A New Dallas Publishing Company Is Bringing A Whole World’s Worth of Literature To The U.S.

The American book publishing industry is rather insular — almost embarrassingly so.

Consider the following facts:

• In 2010, over three million books were published stateside (not counting some 2.7 million additional non-traditional titles, including self-published prints), more than 300,000 of which were new titles.
• Fewer than three percent of all books published in the United States each year are translated works — a figure that includes re-prints of classic literature, academic works, and children’s books. And according to the University of Rochester, that number shrinks to an even less significant 0.7 percent when it comes to original translations of contemporary literary fiction and poetry.

But with the launch of his Deep Vellum publishing company, which he formally announced today, Dallasite Will Evans aims to bring some balance to those translation figures in particular. And he plans to do so one book at a time.

“Rather than focus on the ‘three percent problem’ moving forward,” Evans says, “it’s going to be way more important for those who love world literature to focus on the quality of what is published — and to get sales and readership numbers to increase in meaningful ways.”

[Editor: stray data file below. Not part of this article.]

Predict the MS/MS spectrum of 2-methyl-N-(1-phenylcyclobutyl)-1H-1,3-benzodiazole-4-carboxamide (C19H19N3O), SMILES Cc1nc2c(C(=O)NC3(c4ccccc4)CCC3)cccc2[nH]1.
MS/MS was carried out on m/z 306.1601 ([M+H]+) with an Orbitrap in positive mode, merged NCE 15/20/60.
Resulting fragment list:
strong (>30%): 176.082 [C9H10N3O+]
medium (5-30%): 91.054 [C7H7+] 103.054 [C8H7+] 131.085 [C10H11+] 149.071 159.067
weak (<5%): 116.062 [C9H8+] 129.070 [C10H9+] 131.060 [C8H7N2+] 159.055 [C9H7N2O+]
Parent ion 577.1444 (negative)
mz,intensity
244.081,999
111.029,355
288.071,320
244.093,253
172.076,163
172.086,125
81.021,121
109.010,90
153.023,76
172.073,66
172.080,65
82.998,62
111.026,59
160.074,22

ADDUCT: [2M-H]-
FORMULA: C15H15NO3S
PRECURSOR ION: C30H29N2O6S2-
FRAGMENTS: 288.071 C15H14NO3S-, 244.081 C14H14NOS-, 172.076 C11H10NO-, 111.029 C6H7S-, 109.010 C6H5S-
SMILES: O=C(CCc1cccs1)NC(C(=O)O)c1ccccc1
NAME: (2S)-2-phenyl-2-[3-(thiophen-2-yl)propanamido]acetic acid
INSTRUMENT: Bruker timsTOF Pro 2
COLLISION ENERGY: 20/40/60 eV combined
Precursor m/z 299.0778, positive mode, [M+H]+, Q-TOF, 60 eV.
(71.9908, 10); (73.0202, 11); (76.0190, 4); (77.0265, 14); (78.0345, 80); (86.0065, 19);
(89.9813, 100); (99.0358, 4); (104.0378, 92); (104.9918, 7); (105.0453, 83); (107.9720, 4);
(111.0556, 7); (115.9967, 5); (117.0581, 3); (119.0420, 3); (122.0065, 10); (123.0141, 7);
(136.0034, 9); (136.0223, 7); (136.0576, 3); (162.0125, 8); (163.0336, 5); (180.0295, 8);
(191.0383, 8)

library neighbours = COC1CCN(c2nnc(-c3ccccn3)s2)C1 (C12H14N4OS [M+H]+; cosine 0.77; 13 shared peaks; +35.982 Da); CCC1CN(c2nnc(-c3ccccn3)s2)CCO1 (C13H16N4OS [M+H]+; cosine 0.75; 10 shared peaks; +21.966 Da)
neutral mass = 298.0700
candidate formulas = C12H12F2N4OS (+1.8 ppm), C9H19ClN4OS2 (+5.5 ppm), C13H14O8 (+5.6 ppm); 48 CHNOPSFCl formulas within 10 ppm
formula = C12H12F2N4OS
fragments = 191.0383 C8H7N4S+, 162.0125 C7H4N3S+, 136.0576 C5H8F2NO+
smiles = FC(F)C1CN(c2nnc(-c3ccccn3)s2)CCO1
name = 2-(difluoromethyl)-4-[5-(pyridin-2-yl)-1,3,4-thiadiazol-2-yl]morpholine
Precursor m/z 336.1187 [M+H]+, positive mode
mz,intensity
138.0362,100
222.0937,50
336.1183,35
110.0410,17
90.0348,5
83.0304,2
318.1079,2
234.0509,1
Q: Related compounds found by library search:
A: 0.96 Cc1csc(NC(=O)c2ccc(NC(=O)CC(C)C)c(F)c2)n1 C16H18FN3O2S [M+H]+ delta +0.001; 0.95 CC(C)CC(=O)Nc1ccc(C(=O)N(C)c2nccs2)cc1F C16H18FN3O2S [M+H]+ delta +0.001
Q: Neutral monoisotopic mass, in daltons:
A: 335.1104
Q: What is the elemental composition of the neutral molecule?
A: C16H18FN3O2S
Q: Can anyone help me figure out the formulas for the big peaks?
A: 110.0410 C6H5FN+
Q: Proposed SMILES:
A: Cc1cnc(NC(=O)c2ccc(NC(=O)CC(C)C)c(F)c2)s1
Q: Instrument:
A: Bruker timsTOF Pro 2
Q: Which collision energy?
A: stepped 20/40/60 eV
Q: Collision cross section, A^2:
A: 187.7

Evans has already inked deals to publish English translations of several quality books that have never before been published in the United States, the first of which will come out this fall. Among them, he says, is a collection of essays by Sergio Pitol, who is considered to be Mexico’s greatest contemporary author and whose works have never been translated to English, despite being translated in 10 other languages.

And he’s got plans to release other works, too. Among them: a collection of short-stories from similarly lauded Russian author Mikhail Shishkin; Mexican author Carmen Boullosa’s newest novel, Texas, which centers around a little-known 1859 Mexican invasion of the United States; and Sphinx, the 1986 debut novel from highly celebrated French writer Anne Garreta, whose work has never been translated to English at all.

“It’s important to publish works in translation for so many reasons, artistic and practical alike,” Evans says. “Promoting cross-cultural dialogue, expanding the English language’s capacity for what can be said and thought and done, providing new inspiration for the artistic possibilities of what literature is and what it can do and what it can be. All the books I’m publishing are important works of literature in their own language by award-winning and well-respected authors. Each of these books represents what I love about literature in so many different ways — from experimental and mind-bending to contemplative and thoughtful to rollicking good times.”